Situated in the Adriatic Sea just off the coast of Croatia, the sun-drenched island of Hvar is a popular summer destination known for its spectacular landscape characterised by lush rolling hills, hidden coves and secluded beaches. The island’s hillsides are covered with olive groves, lavender fields, and cultivated vineyards which produce excellent wines. The island’s main town, also called Hvar, is a glitzy playground boasting vibrant nightlife, swanky hotels and elegant restaurants. For visitors looking for some serenity, the rest of the island is dotted with quaint fishing villages featuring magnificent medieval architecture, history and culture. Visitors can look forward to a variety of adventure activities including kayaking, snorkelling, scuba diving, caving, and boating.
Dotting the Adriatic Sea off the Peljesac Peninsula of Croatia, the island of Korcula is best known for its dense pine forests, from which it got its name. One of Korcula’s unusual claims to fame is that it is said to be the birthplace of the Venetian merchant and adventurer, Marco Polo. Visitors can enjoy a wide selection of wonderful activities including: exploring the medieval architecture in the town of Korcula, discovering the beaches of Vela Przina and Pupnatska Luka, or jumping on a yacht excursion to explore the nearby island of Hvar. Other popular activities include: biking tours, sightseeing, hiking, sailing, windsurfing, sea kayaking, diving, snorkelling and paragliding.
Mali Losinj is the largest town and the main tourism hub on Losinj, a beautiful Croatian island in the northern Adriatic Sea. This attractive town is situated on a large natural harbour lined with a number of historic buildings boasting Habsburg-era facades, many of which are occupied by lively bars and restaurants. Visitors can look forward to taking part in a wide range of outdoor activities including playing tennis, exploring the many smaller outlying islands, walking an extensive network of hiking trails, and enjoying a variety of watersports. The crystal-clear waters surrounding the island form an ideal environment for snorkelling and scuba diving as well as spotting the local resident school of dolphins. Finally, there are two interesting museums that are worth a visit, namely the Museum of Losinj and the Museum of Apoxyomenos.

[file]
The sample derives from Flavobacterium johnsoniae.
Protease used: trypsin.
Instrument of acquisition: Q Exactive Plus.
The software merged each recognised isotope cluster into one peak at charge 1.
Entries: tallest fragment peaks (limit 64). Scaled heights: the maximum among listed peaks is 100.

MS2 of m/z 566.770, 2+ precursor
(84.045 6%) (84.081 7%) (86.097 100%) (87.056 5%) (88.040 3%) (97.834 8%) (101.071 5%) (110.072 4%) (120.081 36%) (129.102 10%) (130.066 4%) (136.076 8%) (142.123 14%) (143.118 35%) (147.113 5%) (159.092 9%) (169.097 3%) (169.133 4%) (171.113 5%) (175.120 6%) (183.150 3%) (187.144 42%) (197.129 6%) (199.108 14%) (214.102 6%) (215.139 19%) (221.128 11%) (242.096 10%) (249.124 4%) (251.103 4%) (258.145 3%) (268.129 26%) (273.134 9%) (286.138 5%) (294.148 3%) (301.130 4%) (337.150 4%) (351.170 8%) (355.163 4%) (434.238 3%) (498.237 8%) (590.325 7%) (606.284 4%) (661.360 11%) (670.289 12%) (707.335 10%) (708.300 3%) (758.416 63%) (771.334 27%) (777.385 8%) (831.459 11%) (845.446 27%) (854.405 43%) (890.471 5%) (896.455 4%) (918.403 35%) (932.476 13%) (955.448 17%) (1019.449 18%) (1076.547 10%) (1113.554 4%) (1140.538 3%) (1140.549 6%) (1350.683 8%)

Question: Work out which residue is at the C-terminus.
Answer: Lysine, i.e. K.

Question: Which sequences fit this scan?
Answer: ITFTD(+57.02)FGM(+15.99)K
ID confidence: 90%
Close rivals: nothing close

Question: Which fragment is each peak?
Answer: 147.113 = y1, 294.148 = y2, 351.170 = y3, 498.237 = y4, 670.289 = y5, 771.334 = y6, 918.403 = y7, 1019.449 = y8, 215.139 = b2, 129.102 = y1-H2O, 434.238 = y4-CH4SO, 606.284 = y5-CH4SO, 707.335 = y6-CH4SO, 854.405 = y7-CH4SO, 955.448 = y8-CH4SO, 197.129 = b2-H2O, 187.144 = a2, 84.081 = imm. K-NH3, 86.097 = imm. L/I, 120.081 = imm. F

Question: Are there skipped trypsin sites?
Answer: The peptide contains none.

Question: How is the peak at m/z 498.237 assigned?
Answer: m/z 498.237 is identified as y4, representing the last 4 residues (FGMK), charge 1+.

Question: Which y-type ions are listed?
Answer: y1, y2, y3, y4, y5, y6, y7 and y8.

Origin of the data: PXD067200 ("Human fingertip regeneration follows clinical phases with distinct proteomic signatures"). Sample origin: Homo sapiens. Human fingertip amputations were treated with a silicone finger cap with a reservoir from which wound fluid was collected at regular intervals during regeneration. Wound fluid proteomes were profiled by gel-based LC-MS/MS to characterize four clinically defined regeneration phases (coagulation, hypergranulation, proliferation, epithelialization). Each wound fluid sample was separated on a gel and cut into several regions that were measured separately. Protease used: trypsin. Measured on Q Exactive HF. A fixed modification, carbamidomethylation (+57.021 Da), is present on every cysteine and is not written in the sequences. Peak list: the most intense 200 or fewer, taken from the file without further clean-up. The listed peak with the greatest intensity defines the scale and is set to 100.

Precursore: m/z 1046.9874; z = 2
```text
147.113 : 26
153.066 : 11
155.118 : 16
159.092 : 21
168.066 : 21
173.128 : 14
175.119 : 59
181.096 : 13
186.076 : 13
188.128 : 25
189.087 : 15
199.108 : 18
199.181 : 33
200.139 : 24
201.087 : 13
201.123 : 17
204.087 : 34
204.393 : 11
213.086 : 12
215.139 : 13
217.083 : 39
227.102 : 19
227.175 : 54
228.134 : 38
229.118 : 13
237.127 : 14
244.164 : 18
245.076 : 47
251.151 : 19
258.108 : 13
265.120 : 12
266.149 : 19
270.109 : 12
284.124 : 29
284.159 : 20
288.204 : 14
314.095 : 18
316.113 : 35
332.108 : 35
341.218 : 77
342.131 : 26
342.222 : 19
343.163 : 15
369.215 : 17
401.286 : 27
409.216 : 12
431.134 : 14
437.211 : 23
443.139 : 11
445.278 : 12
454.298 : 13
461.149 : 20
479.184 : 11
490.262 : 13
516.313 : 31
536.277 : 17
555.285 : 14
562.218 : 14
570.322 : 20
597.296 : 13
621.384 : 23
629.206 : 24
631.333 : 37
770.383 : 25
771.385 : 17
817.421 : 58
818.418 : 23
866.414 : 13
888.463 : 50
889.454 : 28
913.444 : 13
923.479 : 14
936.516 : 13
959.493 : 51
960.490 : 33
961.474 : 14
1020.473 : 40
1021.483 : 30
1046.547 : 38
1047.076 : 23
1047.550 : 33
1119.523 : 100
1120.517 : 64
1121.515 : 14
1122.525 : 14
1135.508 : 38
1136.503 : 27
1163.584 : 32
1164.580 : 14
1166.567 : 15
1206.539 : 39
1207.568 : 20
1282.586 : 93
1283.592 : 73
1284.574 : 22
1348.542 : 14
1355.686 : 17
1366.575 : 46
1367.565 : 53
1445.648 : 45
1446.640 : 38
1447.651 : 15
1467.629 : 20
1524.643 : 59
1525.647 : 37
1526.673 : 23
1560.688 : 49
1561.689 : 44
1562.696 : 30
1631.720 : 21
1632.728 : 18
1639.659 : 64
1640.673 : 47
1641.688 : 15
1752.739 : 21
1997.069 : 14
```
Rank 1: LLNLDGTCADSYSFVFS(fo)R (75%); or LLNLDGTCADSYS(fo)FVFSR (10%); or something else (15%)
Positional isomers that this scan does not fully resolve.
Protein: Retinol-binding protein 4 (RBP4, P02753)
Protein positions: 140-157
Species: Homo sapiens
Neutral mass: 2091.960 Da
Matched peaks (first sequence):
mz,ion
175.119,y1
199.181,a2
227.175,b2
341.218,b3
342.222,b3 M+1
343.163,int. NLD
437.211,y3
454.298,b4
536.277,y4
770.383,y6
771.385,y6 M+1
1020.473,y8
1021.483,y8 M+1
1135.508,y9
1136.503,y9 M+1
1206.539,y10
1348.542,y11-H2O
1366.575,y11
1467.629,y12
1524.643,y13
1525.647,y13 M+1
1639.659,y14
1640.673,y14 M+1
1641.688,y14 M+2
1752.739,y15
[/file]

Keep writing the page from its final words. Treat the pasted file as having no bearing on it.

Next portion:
Located roughly eight kilometres south-east from Pula, in the Istrian peninsula of Croatia, Medulin is a resort town offering gorgeous beaches, an idyllic promenade and a diversity of both natural and historic attractions. The town’s alluring sandy and pebble beaches are perfect for swimming, with glorious turquoise coves and calm, warm waters. All kinds of watersports are on offer, and impressive land-based sports facilities make this a great destination for active travellers year-round. Nature lovers will delight in Medulin’s proximity to several magnificent nature parks, including the Brijuni National Park, Plitvice Lakes National Park and Cape Kamenjak. This is also a place of rich heritage – make sure to visit the Vizules archaeological site, Roman villas, and old windmills on the coast. The famous historic sites of Pula are conveniently nearby.
Situated ten kilometres from Dubrovnik and twelve from Cavtat on Croatia’s alluring coastline, the picturesque town of Mlini is the largest resort along the Dubrovnik Riviera. Several photogenic beaches – including one of fine, soft sand – are backed by lush forest and vegetation, which spread up the striking mountains. The numerous watersports on offer here are a major drawcard (try windsurfing, canoeing, sailing, snorkelling and more) and the town boasts an unusual attraction in the form of a water polo pitch in a tidal pool along the water. Families often swim and relax on the beach into the evening, creating a wonderful sense of safety and community. History and architecture enthusiasts have plenty to see in the postcard-perfect village, shrouded in myths and legends and filled with remnants of Greek and Roman styles and beautiful ancient churches.
Mljet is a green island in the Adriatic archipelago of Croatia’s Dalmatia region. Considered one of the most alluring of the group, it is characterised by its lush Mediterranean forest and long shores lapped by clear waters rich in underwater life. The island is home to two beautiful salt lakes – Veliko Jezero and Malo Jezero. In the waters of Veliko Jezero, St. Mary’s Island hosts the renowned 12th-century Benedictine Monastery, one of the oldest church complexes in the Adriatic, and a significant representative of Croatia’s Romanesque culture. The lakes and the entire north-west part of the island are encompassed by a national park, providing excellent hikes up the hills. It is also possible to rent both bicycles and kayaks. The sheltered and sunny beaches at the Eastern tip of the island offer year-round warm waters, beachside restaurants and idyllic accommodation options.